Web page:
Yeah, I spent a lot of time, a lot of discussion about the baby boom generation that has happened. It has been over a decade since I have been entering the over 65 population. I have been looking specifically at the 80+ group which doesn’t get a lot of focus but for me and our business in senior care, our average age of admission is 83.2 years old. So, we really want to look at that group of people.
It is important to know what that population change is, and if you study it, you look at the last two decades, and the last two decades about 1.2 million new entrance into that 80+ has happened which is a lot of people but it is steady growth over a two-decade span. Well, in 2020 to 2030 that number almost doubles so it goes to about 2.4 million people will become 80 in this decade between 2020 and 2030, and then in 2030 to 2040 that number grows to 5.3 million, so it is going to double again.
It is staggering unbelievable numbers being involved for as long as I have been, even myself was a little surprised by that number and it is because of all of the advances in technology, advanced in medicine allowing people to live older and you have a huge population of baby boomers and as they age and get to those advanced ages there is going to be a lot of work we are all going to have to do to figure out how to help them live their best lives, and that is something that the baby boomer generation changed everything about America. They demanded more, and they will demand more, and that is something that I don’t think we as an industry in health care and senior care specifically have been dealing with the greatest generation. Those folks that had a certain mindset and expectation and they were almost easy to deal with in some regards, the baby boomer population will present all kinds of challenges that none of us really understand fully just yet.
8:11: Laura Hoover
Yeah, so okay. You have the challenges of the shifting mentality in generations, right? You have the challenges of the explosive amount of population that are going to be reaching this need relatively soon, how do you begin to try and tackle those issues?
8:29: Jeff Salter
One thing that is a positive for us with the generation that is coming through is their adoption of technology is more positive. They look at it as something that will help them versus the previous generation doesn’t I say fear technology but it is such a change and a shift from what their life was like, so moving into health care and everyone loves technology when it relates to expanding my life and going to extend my life but as it gets into the areas of caregiving we start dealing with privacy concerns. Nobody wants a video camera in their house to monitor them, but there are some really exciting interesting technologies that are out there that are going to really help identify who needs help the most, and that will allow us to really rethink how we deploy our teams to help those seniors.
Right now, we have a situation where if someone needs to be safe at home the only real solution is to place someone with them during that time when maybe another family member is not in the home or they are on their own, but in the future we will be able to use technology in ways which will allow us to understand when someone is most vulnerable. There is really interesting technology that is more motion sensor and there is also some really, really interesting sound technology in which you can place sound devices in someone’s home and through the sound that is going on you can discover what is happening within that house, and between that and motion sensor technology, you can see the patterns that someone has on their own. So you are not really invading their privacy but when you see a change or a shift in pattern then you can say, okay, there might be something here I need to investigate. You can call, you can send someone out to go visit, you can spend some time during that crisis mode or that time when they really need some assistance.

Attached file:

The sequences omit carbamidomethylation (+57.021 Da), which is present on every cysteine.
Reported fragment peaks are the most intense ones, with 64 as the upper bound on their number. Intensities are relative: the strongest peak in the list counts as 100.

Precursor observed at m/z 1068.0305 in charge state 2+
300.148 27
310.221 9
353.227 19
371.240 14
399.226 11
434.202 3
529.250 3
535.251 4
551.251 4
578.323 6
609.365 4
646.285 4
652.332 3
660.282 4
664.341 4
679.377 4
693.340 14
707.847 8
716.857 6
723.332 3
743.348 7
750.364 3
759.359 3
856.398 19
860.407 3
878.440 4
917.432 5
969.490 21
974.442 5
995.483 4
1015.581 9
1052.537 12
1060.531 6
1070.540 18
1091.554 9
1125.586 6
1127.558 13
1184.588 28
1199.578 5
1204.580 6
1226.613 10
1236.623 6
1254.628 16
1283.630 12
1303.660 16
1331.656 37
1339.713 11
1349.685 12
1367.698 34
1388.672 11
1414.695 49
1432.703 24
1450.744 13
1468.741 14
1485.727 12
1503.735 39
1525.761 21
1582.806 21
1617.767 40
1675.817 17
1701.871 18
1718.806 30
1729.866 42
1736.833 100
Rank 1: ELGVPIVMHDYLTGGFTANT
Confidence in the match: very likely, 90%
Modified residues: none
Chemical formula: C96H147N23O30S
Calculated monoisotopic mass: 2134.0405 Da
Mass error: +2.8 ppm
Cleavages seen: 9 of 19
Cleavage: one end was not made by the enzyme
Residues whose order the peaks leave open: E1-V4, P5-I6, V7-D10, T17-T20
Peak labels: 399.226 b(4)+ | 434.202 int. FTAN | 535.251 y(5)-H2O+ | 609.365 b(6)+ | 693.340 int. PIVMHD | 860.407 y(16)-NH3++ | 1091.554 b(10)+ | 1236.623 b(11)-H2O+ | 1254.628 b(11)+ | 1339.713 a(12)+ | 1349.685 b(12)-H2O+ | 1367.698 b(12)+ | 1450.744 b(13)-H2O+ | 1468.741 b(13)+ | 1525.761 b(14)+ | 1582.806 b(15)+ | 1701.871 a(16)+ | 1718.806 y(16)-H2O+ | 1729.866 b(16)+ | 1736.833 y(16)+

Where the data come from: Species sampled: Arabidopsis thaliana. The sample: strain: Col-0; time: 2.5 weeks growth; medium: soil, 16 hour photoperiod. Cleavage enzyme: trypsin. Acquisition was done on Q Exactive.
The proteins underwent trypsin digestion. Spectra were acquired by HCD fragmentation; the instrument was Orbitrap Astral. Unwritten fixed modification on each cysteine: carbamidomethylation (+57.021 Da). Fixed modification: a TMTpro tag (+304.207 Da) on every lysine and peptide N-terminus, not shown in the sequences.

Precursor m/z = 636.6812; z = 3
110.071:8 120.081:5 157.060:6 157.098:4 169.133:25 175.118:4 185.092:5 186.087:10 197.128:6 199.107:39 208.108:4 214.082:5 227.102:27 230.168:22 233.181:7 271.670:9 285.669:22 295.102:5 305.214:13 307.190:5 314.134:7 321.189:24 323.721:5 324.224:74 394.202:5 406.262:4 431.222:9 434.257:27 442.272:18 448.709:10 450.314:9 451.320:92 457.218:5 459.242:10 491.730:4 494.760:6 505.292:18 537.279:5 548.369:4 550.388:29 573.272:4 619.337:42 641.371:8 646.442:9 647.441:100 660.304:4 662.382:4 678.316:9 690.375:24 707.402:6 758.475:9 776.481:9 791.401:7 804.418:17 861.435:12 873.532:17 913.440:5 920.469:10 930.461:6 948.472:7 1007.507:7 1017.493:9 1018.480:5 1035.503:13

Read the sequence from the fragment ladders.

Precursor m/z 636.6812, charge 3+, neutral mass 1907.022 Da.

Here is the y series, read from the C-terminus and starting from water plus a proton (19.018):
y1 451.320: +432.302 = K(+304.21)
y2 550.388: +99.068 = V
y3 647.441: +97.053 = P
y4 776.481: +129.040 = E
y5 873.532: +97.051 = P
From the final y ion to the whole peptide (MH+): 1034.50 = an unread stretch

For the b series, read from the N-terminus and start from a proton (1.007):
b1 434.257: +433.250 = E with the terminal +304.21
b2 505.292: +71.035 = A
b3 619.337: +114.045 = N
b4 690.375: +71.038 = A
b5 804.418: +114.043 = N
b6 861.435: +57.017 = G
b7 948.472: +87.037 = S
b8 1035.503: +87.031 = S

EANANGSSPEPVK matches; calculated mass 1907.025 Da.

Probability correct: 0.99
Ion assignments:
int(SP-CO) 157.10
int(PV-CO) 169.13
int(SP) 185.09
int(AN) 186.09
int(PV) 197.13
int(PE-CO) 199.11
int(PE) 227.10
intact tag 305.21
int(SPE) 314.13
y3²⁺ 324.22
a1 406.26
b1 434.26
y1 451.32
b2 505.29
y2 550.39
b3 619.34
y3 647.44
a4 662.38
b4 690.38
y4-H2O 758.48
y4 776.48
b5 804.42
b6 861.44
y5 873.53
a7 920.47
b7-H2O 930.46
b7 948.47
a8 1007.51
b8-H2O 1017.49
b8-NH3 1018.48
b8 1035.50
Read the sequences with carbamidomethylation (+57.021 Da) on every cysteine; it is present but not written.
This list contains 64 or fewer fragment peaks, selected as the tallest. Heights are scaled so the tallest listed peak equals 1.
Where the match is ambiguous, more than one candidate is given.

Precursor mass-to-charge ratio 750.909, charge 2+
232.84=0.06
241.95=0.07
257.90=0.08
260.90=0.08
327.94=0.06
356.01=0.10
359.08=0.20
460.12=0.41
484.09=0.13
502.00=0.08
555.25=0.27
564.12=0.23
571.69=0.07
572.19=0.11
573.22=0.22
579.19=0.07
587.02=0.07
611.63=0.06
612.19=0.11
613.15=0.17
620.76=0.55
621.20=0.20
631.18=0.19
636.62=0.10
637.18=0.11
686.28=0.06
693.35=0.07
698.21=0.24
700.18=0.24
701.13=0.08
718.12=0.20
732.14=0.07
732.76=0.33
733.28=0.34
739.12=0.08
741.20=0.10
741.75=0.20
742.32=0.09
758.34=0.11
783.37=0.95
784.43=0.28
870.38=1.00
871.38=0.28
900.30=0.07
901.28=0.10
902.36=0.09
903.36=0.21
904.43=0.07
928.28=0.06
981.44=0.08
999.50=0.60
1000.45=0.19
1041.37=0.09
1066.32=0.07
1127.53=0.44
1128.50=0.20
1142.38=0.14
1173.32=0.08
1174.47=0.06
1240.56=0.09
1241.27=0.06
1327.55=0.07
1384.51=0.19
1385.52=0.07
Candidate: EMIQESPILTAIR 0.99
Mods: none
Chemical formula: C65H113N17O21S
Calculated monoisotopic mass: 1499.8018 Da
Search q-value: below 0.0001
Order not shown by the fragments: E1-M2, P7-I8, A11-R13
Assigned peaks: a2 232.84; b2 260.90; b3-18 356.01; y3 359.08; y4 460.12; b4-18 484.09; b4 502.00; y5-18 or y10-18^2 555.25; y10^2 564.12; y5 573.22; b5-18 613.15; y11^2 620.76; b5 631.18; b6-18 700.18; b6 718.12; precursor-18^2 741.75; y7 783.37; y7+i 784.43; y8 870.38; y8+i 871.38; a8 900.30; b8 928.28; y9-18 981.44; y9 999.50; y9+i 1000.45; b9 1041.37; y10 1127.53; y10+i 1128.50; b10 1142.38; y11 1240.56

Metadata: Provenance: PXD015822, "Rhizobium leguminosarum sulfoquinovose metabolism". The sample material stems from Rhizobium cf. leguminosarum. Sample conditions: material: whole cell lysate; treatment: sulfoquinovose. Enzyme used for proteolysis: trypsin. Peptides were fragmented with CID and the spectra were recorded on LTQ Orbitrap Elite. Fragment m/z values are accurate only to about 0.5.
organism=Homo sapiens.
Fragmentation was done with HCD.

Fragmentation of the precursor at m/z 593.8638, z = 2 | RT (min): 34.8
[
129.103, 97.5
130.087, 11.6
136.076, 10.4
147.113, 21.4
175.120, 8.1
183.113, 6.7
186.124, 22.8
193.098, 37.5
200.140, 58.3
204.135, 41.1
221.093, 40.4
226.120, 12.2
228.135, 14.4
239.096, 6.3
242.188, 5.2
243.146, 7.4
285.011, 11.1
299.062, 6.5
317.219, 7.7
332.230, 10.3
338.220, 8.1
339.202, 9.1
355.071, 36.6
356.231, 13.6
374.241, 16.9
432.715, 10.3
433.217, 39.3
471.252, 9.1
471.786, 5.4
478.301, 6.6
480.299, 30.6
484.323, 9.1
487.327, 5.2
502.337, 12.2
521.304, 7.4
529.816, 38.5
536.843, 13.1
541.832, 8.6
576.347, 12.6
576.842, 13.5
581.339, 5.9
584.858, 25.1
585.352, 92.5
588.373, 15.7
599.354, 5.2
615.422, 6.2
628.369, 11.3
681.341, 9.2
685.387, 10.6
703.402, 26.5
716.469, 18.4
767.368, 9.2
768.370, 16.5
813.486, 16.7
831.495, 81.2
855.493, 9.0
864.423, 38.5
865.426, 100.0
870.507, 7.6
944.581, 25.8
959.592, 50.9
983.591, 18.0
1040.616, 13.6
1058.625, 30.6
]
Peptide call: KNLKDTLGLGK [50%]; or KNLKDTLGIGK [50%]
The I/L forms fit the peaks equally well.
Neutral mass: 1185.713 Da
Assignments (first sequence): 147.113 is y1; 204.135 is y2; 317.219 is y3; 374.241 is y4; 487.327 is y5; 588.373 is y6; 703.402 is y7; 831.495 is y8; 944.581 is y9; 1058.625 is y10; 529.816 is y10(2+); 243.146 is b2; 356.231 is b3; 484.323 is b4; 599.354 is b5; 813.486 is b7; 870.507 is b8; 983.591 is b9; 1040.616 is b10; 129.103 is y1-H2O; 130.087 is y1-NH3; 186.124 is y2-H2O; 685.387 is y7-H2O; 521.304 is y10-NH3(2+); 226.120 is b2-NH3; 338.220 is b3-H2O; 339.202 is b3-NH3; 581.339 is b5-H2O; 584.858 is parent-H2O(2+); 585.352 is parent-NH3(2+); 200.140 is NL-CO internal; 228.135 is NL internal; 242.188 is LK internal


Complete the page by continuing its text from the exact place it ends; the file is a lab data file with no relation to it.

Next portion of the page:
So I think we are going to really have to rely on some of those things. We are not to the point to where we have got robots that can do the care but that is coming as well. I know people think that is kind of crazy but the reality is that it is going to be necessary. We try to look to countries that are in a similar situation but were behind from a timeframe and you look at Japan as an example. They have been dealing with this crisis for over two decades themselves already and so they are just now catching up and developing technologies that are really able to be deployed in other countries that will be dealing with this.
11:02: Laura Hoover
Yeah, I know there is like already a lot of technologies out there that have already assisted almost anyone in a medical profession like the automatic lift assists and sometimes on the more clunky side that is but it is still something that expands the ability of people giving care to be able t ogive the care that is needed. Is there anything else like on the medical technology front that you guys are front-of-the- line with or do you kind of tow, or not the front of the line but like the next step?
11:39: Jeff Salter
Yeah, we try not to be on that bleeding edge but at times we find ourselves doing some of that. We were deploying this motion sensory technology nearly 15 years ago but it really was early in the process and the systems that they had a the time couldn’t really keep up with what the demand was and they kind of didn’t work the way they do now. It has been really interesting to see the technologies all got smaller. They used to have to put these large motion sensor in the house and you had to kind of network the house but now with the wifi technology so easily deployable the devices are super small, I mean just really little things that you can put in the house that aren’t even noticeable and then the backend technology, the alerts and the algorithms and the AI that is built into these things helps determine where those emergencies really are. You had tons of false-positives in the past and that meant that you actually were creating more work for yourself than solving the problem of reducing the amount of work, and we are really going to need that to be to continue to advance.